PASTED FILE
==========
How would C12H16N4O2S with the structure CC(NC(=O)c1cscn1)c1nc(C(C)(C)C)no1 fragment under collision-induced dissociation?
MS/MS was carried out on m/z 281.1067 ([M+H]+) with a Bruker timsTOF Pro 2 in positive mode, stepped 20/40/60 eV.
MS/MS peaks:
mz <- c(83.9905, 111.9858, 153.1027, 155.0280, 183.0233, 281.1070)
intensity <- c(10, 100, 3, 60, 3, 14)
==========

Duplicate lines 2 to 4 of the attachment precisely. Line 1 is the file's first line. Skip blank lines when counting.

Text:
MS/MS was carried out on m/z 281.1067 ([M+H]+) with a Bruker timsTOF Pro 2 in positive mode, stepped 20/40/60 eV.
MS/MS peaks:
mz <- c(83.9905, 111.9858, 153.1027, 155.0280, 183.0233, 281.1070)